Sulphate of Iron and Argilla
Sulphate of Iron is the common produce of the decomposition of rocks containing Iron Pyrites, and probably often contains Sulphate of Argilla; in which case it seems sometimes to have been taken for native Alum, although it wants the Alcali. The specimen before us is from Bacherstolln, in Schmölniz: it contains a considerable quantity of Argilla, but apparently no Alum; which is, however, readily produced from it, by adding a little Potash. Its sourer taste distinguishes it from pure Sulphate of Iron: it is also less astringent, and less liable to be acted upon by the atmosphere.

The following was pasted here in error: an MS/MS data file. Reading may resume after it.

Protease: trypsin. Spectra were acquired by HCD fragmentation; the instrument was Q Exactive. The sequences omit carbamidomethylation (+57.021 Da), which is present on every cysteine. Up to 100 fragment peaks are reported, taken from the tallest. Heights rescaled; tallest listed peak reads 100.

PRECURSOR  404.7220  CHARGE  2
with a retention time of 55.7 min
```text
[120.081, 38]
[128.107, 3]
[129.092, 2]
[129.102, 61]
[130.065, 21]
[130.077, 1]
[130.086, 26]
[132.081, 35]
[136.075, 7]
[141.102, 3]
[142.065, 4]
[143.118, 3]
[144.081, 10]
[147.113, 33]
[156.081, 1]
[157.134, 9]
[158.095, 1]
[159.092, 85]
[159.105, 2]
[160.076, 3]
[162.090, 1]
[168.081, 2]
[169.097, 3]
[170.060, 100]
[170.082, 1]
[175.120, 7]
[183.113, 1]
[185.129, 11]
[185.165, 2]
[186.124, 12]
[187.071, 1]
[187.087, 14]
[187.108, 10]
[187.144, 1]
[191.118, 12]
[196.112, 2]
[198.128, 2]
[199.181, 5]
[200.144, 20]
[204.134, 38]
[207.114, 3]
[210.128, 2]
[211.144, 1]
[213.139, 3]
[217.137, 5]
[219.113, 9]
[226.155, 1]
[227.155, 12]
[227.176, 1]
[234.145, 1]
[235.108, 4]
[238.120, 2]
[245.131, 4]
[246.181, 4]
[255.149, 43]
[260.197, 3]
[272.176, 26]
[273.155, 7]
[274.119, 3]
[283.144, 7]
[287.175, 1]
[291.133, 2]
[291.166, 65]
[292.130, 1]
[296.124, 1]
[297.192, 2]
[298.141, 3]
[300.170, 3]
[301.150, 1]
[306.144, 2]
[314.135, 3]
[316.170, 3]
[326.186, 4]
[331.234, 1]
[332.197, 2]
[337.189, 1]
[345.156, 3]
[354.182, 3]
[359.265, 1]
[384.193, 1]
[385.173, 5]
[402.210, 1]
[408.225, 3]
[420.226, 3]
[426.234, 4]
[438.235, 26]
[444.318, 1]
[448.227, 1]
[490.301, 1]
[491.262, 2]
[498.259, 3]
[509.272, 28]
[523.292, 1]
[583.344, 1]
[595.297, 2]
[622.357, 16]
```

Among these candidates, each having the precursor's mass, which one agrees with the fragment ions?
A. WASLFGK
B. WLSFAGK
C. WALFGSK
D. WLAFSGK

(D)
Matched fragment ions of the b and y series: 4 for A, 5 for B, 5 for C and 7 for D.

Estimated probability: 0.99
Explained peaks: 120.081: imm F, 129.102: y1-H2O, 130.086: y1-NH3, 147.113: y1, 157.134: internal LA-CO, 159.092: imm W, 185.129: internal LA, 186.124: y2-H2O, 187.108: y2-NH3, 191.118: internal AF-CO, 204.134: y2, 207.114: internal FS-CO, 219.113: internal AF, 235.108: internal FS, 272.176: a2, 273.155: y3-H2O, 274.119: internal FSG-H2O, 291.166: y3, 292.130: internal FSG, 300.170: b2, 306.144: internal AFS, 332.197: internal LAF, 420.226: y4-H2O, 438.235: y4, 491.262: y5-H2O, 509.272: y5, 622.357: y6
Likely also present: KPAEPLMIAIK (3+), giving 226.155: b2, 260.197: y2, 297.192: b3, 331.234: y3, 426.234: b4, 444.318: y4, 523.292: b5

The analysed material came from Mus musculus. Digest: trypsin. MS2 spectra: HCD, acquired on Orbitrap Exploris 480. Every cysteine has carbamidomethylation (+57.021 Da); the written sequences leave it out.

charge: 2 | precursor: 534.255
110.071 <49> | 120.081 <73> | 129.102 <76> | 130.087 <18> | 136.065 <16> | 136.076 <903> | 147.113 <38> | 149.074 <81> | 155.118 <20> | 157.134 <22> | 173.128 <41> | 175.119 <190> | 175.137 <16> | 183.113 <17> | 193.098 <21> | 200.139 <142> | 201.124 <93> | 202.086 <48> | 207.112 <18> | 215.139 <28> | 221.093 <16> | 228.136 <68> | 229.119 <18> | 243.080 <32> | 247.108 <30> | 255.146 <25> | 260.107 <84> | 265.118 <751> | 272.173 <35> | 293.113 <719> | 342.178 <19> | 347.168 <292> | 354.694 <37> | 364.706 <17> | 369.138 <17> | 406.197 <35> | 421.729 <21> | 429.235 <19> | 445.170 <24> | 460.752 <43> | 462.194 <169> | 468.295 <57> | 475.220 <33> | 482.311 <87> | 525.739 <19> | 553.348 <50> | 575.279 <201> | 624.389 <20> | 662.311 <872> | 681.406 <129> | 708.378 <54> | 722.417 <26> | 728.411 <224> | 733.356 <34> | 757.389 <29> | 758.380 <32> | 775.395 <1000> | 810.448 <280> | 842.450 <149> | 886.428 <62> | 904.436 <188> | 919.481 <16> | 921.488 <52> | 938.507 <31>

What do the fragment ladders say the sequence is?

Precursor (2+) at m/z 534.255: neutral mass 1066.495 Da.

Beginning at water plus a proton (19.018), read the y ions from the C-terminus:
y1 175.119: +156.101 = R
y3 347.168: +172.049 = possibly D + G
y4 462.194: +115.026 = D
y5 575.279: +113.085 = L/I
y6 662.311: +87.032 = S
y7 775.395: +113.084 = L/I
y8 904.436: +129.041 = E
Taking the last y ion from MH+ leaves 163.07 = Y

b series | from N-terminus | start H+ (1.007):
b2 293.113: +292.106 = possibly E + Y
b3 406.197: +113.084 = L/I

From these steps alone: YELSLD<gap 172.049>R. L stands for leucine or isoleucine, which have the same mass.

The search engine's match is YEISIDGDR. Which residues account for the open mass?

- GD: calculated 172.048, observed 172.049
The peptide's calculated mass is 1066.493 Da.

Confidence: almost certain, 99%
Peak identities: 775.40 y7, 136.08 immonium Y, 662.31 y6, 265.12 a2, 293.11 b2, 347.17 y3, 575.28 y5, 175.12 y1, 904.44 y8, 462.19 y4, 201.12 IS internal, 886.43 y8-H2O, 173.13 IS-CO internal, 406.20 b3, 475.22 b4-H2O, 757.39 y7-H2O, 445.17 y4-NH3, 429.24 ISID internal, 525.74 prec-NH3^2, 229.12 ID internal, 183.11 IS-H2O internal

The specimen was lent me by H. Heüland, Esq. whose uncommon liberality deserves my warmest thanks.